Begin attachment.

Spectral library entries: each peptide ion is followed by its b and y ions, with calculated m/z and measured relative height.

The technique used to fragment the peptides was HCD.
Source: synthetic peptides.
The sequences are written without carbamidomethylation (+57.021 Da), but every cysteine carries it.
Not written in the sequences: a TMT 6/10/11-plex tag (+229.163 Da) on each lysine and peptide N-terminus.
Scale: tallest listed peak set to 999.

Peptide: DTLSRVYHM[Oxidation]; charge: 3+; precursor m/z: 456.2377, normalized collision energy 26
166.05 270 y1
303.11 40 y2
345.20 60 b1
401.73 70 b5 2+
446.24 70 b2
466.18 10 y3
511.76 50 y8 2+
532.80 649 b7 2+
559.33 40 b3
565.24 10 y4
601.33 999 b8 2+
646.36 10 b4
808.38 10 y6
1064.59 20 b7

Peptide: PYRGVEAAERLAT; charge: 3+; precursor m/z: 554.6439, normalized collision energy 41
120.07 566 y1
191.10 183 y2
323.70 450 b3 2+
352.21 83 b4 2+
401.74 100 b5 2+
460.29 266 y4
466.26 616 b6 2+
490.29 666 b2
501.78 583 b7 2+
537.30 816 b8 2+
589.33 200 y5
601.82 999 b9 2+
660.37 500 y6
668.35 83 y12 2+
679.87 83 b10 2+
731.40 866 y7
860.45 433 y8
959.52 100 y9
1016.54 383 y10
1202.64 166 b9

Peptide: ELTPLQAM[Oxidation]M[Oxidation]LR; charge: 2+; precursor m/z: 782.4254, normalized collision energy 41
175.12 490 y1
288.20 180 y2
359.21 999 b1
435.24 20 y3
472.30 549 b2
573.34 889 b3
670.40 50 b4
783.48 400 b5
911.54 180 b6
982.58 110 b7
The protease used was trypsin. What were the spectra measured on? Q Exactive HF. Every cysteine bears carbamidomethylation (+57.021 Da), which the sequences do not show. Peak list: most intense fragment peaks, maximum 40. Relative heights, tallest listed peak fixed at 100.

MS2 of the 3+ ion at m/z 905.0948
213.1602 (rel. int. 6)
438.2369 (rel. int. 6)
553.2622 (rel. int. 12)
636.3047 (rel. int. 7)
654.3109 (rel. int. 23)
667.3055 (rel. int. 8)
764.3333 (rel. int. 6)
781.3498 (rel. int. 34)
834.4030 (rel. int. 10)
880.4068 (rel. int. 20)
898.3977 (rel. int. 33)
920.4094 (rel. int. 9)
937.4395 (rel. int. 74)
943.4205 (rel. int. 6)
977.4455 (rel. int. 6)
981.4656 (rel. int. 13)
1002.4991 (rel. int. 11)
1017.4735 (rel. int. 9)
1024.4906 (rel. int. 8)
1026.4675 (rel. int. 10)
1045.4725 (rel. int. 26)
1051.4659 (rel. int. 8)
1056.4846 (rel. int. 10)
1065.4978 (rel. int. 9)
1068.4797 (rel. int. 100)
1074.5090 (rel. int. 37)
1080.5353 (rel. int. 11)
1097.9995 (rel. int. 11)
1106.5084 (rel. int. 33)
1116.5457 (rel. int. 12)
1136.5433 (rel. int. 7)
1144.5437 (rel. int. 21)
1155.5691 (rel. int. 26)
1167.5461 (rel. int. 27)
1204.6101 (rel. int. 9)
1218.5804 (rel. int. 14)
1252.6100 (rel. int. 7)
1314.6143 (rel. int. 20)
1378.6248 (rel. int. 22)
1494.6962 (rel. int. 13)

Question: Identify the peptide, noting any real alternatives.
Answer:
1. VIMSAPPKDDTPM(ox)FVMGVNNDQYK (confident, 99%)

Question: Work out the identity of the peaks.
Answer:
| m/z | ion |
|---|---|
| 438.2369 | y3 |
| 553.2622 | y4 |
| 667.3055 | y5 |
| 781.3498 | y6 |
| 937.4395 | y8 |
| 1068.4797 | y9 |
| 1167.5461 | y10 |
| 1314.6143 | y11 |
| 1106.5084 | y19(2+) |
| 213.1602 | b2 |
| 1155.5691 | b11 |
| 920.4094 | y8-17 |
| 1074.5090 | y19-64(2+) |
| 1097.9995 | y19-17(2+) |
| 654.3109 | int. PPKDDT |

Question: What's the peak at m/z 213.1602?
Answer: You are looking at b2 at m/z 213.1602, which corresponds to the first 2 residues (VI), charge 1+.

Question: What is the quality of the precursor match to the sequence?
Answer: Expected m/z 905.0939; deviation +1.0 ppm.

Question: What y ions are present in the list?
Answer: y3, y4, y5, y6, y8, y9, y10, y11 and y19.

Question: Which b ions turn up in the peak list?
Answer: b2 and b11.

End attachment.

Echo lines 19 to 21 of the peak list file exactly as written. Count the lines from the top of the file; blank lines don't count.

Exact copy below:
646.36 10 b4
808.38 10 y6
1064.59 20 b7